10 Ways Your Brain Changes Drastically As You Age
How the brain develops during your life
Did you know that the grey matter in your brain always changes, even through adulthood? In addition to many other things that can rewire your brain, such as your diet and trying new things, your brain never stops changing. In the following examples, you’ll find out about some ways through which your brain changes over time.
- In uterus: brain cell growth – Before you came out in this world, your body was very busy developing your brain, preparing for life outside the womb. Newborns have about 100 billion neurons, according to Dr. David Permutter, a neurologist. As he says, the average growth rate of brain cells during pregnancy is about 250,000 new brain cells per minute.
- Newborn: more neurons and connections are built – When you’re born, your brain is about 60% of the size it will be when you’re fully grown, according to Dr. Frances Jenses, professor of neurology. Your brain starts developing at about 350 grams, but then it grows another 230 grams in the first 90 days after birth. In the first three months, it comes close to doubling.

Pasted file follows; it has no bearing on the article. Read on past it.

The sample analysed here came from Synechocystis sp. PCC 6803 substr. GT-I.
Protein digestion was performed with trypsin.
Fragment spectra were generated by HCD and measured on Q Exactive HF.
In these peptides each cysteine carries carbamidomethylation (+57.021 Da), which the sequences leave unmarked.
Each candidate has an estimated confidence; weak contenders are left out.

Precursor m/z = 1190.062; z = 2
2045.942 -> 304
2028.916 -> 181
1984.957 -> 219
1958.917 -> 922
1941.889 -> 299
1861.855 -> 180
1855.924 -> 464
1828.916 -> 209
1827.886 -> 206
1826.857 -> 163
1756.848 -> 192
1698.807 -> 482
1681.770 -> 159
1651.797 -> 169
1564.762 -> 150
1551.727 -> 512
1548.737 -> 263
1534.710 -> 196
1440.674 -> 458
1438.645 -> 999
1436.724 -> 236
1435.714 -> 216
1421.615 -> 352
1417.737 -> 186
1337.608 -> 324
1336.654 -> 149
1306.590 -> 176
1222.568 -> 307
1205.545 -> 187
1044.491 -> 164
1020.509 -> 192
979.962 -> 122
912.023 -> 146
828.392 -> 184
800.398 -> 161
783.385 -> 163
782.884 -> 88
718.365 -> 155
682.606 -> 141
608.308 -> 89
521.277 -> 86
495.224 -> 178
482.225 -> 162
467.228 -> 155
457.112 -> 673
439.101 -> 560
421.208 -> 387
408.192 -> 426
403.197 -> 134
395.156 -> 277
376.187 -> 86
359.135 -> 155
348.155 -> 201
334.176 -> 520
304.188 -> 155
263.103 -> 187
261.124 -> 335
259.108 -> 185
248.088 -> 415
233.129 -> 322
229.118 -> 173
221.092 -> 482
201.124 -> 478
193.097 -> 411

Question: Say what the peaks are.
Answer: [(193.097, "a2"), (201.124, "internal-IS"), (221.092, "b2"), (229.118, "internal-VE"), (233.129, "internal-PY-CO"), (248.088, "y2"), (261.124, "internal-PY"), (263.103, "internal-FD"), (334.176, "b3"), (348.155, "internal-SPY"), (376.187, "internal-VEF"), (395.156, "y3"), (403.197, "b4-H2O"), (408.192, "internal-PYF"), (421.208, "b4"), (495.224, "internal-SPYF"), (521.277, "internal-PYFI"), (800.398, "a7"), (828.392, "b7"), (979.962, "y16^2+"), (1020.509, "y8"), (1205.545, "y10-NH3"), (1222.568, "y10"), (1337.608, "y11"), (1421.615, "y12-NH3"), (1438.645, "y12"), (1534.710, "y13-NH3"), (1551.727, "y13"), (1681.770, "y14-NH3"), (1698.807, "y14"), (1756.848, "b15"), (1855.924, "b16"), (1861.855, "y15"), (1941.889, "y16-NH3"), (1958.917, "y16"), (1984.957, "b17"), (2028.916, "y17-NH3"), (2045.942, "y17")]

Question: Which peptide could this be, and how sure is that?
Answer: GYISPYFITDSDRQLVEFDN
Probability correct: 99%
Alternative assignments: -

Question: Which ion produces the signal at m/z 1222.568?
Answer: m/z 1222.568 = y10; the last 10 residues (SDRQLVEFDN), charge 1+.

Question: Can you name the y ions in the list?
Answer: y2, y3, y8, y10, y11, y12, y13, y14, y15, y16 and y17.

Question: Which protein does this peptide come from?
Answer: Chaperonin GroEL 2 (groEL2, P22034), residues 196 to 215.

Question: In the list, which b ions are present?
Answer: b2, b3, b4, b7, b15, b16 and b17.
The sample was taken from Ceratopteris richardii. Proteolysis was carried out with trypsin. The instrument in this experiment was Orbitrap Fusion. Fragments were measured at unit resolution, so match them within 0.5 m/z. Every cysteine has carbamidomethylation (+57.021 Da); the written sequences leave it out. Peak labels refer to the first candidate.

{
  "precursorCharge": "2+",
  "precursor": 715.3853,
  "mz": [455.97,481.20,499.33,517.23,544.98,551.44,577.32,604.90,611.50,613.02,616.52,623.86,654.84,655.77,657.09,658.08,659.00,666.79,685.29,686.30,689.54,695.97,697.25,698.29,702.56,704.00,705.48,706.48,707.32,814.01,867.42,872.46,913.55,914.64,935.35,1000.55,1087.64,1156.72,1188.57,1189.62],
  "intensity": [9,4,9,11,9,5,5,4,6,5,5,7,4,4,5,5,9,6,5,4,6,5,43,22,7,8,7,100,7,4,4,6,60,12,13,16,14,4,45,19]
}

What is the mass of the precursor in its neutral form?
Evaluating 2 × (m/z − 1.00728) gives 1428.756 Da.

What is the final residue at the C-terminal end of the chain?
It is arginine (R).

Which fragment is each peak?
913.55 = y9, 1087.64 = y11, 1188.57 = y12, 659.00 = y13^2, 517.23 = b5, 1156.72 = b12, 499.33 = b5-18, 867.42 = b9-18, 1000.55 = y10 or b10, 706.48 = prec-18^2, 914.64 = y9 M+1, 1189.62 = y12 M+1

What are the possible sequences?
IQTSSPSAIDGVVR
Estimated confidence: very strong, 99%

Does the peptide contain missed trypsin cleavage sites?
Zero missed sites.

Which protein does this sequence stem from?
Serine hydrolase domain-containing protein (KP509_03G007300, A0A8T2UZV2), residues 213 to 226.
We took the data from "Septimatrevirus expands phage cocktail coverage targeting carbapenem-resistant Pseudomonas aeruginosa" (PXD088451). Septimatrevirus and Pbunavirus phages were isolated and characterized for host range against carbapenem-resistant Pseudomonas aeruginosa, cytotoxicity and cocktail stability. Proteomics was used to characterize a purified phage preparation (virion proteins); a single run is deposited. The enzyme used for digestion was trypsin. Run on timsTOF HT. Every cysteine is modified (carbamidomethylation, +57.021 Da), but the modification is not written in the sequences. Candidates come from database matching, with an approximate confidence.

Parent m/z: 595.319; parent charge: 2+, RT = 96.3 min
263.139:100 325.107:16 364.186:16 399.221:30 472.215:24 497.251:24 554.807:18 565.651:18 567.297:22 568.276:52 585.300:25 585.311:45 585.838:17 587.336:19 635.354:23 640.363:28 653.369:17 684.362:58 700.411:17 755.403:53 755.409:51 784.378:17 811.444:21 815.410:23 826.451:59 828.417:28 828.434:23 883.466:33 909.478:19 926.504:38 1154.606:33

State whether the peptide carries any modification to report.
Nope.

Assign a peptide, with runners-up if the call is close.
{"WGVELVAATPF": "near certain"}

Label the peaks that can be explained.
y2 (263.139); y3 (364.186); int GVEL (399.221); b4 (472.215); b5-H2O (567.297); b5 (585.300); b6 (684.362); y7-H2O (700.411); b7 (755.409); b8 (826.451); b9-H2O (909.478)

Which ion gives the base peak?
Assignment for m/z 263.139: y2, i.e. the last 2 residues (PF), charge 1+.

- Toddler: the brain builds up and cuts the fluff – When you’re three years old, your brain is 80% of its adult size when it comes to volumes and brain cells, as Dr. Perlmutter explains. The brain of a 3-year-old toddler is really sophisticated and might be even more sophisticated than any other animal on the planet. At that age, the brain of a toddler has 200% more synapses than one of an adult. As brain development keeps on happening, your mind is “pruning” by breaking down those synapses. Getting rid of the connections it doesn’t need lets the brain focus its energy on the connections that really matter.
- Early childhood: experiences shape the brain – The following five years in a child’s life are CRITICAL for brain development. Why? Because at this point, experiences are directly shaping the way our synapses form. More specifically, our brains are being customized for the environment we’re living in, as Dr. Jenses says. On one hand, negative experiences might leave a psychological scar on the child forever. But on the other, those early intervention programs and efforts to reverse any effects caused by traumatic experiences can be more effective than ever.